Thirdly, cyclical stocks are securities that grow in relation to the economy. The relationship between these stocks and the average growth of the economy is positive. When the economy is booming, these stocks are performing at their best and they’re so attractive to many of the investors. When the economy is at crises in period such as recessions, the decline in performance of these stocks is also noticeable with the same magnitude. The name cyclical is derived from the tendencies of these stocks to follow business cycles.

Cyclical stocks on the other hand act as defensive securities with a rare shift as a result of price movement. Due to this low volatility aspects, cyclical stocks have low returns hence less popular to speculators. These stocks are assigned to low risk stocks since they have low coefficient of correlation beta. In falling markets, stocks experience selling pressure but for defensive stocks, they withstand this pressure (Arbaa and Benzion, 2016). As a result, these stocks are best suited for long term investors. These stocks continue to sell and perform regardless of changes in micro and macro-economic aspects of an economy.

Our portfolio was made up of Equities (New Zealand Stocks), options and futures. To determine the amount to allocate and invest on each stock, we consider various factors about the underlying share and the financial health of the firm. These factors included our risk acceptance appetite, returns objectives and the analytical findings of technical and fundamental research. After modeling the future trend of each asset, we were able to determine the make a decision of assets to dispose, hold or buy by implementing our reliable assets selection strategy.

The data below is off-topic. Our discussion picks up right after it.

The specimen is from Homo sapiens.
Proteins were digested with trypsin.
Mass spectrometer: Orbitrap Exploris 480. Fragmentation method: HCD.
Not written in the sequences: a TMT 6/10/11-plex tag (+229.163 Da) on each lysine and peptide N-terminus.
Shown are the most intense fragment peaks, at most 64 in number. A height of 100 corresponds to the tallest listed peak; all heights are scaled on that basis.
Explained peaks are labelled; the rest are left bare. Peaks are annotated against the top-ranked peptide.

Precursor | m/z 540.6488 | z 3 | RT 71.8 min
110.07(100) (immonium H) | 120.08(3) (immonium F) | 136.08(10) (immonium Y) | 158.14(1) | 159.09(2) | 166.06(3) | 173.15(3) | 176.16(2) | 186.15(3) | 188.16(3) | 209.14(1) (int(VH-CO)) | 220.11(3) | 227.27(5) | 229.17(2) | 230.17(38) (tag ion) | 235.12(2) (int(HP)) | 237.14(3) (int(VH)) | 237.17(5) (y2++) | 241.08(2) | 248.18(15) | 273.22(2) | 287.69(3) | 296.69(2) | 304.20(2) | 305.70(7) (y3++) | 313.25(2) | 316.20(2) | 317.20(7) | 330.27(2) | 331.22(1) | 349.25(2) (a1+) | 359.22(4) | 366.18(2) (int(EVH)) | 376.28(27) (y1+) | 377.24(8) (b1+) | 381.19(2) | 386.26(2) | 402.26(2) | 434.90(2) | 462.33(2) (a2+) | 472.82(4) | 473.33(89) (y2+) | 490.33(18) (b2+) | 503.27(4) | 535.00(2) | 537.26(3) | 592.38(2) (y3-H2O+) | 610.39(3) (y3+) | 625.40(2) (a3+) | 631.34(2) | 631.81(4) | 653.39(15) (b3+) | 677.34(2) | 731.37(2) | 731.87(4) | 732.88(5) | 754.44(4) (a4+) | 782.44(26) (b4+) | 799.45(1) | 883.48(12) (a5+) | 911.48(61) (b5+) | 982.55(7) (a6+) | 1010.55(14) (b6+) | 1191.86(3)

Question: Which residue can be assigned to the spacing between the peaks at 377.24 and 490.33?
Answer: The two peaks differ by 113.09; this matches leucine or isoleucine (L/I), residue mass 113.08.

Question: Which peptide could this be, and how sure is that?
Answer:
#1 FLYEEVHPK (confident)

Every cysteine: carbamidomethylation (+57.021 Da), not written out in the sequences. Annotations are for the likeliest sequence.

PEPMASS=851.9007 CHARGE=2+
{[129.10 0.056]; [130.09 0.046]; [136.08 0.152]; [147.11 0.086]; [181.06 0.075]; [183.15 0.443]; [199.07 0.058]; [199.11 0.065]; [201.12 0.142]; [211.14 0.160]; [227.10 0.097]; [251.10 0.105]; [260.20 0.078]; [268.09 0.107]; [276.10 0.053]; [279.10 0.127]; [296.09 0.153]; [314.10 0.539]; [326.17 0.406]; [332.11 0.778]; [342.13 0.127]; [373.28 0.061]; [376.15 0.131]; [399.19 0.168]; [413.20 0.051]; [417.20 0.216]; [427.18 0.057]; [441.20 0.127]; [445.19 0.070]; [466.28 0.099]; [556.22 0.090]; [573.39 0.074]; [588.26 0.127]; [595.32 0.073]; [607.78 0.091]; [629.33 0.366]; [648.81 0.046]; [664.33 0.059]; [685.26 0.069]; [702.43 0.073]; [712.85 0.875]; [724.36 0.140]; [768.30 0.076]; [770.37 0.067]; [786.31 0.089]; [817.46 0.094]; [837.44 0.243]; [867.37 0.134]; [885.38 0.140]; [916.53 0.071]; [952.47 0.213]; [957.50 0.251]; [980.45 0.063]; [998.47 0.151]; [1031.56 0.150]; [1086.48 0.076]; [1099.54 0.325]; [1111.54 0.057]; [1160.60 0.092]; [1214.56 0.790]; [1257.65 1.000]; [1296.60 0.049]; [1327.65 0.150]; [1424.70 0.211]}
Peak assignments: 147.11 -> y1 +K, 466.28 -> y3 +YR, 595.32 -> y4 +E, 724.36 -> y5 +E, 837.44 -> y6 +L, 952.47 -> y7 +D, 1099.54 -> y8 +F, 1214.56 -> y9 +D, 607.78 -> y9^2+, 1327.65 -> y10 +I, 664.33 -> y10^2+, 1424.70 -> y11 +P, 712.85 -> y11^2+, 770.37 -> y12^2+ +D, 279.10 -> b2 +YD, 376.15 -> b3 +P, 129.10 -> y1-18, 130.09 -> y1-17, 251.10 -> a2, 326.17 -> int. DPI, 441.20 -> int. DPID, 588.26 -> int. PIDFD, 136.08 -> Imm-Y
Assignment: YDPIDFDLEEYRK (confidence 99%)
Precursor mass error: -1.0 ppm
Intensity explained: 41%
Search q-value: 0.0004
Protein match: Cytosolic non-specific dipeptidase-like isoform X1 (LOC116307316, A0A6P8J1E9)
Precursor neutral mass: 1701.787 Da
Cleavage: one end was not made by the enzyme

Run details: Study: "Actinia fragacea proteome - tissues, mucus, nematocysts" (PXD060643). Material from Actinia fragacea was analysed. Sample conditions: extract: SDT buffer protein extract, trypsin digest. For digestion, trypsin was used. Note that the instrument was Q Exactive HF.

Minimization of portfolio risk and maximization of assets expected earnings was our top priority which we achieved through application of diversification theories as explained by Dennison, (2018). To compliment our stocks portfolio and increase returns potential, we invested in short term ETFs and funds. This strategy helped realize how importance assets allocation was to success and effectiveness of any given portfolio. Our finding was in line with the efficient m market hypothesis which states and explains how assets allocations exceeds assets selection in fueling any investment portfolio towards its success.

Figure 2. Monthly securities allocations

Through the strategy, the group was able to open short- and long-term trade with more confidence as highlighted in Figure 2 above. The only part, that gave consumed more time was model diagnostic to ensure reliability, consistency, verifiability and predictability. The model applied long- and short-term trading signals, news, and day trading strategies and methodologies. The model growth, risk and return parameters were predetermined and tested. The common risk adjusted methodology applied in model testing was the sharpe ratio that evaluated trading strategy effectiveness and performance as shown in figure 3 below.

Using New Zealand stock exchange index, we were able to estimate our portfolio volatility and risk levels in relation to expected returns benchmark. Doing to effectiveness of our model and over confidence, we were tempted at some point to divert from our initial investment goal and try new asset class. This worked against us and lost 5% of our portfolio earnings as a result. The significance reduction in our portfolio earnings confirmed how catastrophic deviation from investment goals and objectives can be within a short period of time and loss of money over the long-term positions.